There is a cracking story in The Times today about umami. According to the piece, umami is the Japanese word for deliciousness. Identified as the fifth taste after sweet, sour, salty and bitter, it could be described as savoury.
The Umami Information Centre website (I know, who would have thought that existed?) defines it as ‘a pleasant savoury taste imparted by glutamate, a type of amino acid, and ribonucleotides, including inosinate and guanylate, which occur naturally in many foods including meat, fish, vegetables and dairy products’. Chef Claude Bosi of Hibiscus has a less scientific but much more snappy definition: ‘it makes your mouth water’.
Because the necessary chemicals for umami are often found in seaweed, then Japanese food provides plenty of clear examples of umami but British chefs like Sat Bains have been creating their own take on it. Bains has come up with a dish of pork belly and Marmite to get that umami fix.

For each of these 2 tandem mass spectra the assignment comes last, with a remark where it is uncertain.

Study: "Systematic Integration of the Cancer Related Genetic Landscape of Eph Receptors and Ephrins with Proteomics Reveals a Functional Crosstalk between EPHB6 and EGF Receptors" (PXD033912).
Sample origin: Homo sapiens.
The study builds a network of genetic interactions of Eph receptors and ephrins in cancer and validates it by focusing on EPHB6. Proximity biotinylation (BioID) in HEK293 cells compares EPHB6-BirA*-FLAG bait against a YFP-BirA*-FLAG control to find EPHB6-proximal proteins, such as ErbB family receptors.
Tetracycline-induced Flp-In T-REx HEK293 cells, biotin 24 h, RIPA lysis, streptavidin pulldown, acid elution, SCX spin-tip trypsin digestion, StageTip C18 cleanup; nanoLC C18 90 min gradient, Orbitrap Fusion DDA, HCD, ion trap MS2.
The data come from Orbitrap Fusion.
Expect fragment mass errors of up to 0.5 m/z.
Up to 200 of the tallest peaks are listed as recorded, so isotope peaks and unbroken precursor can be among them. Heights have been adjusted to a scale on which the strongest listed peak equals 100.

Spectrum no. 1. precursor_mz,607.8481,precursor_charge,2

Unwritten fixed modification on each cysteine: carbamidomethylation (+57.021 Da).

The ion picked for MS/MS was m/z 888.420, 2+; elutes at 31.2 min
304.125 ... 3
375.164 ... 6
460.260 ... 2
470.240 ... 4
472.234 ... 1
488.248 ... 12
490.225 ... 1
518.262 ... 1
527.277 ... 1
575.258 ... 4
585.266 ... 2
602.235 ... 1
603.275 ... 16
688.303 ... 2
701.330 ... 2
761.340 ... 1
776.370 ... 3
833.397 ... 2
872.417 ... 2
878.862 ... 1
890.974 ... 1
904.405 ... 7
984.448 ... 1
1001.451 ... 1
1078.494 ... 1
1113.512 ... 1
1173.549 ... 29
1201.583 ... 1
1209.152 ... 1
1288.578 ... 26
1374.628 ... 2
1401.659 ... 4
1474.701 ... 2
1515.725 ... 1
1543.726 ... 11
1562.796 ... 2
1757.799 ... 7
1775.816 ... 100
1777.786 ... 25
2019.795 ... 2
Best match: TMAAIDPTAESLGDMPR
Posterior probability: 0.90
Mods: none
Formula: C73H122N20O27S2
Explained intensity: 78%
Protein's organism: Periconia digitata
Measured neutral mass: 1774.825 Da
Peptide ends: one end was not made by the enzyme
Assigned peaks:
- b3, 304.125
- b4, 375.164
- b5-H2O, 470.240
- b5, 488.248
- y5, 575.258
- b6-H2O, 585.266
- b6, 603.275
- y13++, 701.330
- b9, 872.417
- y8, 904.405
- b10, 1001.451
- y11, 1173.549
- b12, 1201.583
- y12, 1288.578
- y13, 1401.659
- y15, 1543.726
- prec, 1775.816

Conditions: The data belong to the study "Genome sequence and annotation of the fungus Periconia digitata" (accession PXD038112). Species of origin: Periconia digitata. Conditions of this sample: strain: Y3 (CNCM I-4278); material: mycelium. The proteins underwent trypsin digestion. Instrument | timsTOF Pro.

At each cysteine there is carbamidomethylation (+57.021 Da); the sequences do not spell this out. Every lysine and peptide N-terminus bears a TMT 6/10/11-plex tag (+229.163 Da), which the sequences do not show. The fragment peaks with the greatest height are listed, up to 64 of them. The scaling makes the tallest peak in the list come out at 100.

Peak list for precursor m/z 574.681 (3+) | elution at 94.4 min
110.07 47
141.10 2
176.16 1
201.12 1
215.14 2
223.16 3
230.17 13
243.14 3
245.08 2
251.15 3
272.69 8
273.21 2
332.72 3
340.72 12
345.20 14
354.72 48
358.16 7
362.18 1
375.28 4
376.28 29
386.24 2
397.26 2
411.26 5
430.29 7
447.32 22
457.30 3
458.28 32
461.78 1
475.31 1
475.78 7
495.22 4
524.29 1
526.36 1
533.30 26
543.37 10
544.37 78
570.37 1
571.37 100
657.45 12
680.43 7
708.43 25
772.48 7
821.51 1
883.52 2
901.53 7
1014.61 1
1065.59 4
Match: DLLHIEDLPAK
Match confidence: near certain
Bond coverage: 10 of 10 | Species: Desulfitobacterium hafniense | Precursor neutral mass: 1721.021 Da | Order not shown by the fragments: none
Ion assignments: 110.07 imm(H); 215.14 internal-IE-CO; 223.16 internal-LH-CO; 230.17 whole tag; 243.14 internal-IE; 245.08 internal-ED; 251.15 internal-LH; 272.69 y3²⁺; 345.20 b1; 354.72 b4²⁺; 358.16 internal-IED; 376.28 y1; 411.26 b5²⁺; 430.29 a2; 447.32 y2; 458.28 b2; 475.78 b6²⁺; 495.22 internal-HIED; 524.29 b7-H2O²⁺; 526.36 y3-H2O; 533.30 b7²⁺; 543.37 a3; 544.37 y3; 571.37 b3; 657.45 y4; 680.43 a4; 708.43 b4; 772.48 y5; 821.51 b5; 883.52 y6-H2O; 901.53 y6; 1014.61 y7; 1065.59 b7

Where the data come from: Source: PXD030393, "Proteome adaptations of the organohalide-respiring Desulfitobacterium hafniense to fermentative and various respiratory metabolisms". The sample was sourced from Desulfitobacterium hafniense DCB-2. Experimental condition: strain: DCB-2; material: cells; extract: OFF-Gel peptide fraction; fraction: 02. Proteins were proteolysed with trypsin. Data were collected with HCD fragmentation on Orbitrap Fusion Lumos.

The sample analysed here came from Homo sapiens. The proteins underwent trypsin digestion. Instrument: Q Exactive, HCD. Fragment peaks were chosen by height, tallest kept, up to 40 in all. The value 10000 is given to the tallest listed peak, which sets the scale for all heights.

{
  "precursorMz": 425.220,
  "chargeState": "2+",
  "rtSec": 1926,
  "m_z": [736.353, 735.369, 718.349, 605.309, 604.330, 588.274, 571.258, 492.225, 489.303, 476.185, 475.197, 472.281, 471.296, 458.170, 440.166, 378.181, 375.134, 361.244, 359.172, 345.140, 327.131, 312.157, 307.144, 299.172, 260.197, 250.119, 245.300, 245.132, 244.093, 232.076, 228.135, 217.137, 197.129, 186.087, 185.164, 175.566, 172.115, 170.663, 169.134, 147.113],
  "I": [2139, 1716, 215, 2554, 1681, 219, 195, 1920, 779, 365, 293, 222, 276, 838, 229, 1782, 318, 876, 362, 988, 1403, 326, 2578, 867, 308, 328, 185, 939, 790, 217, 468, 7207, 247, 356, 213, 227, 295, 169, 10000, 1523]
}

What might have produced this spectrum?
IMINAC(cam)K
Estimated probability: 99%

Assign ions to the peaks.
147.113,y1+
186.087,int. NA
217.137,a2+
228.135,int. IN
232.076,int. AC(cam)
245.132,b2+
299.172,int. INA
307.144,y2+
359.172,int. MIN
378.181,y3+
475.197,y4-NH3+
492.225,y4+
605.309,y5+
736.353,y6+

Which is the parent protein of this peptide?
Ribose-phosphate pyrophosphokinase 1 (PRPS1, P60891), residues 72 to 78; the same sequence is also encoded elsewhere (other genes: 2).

Over a decade ago, I was sent to interview the owner of Glasgow’s first sushi bar. Having lived in the Far East for a while, the owner was fully up to speed on umami and patiently explained the concept to me. Being wet behind the ears and a bit of a plank, I thought he was pulling my leg. Shooting Stars was big at the time and umami sounded rather too similar to Vic Reeves’ cry of ‘Uvavu!’ or ‘Eranu!’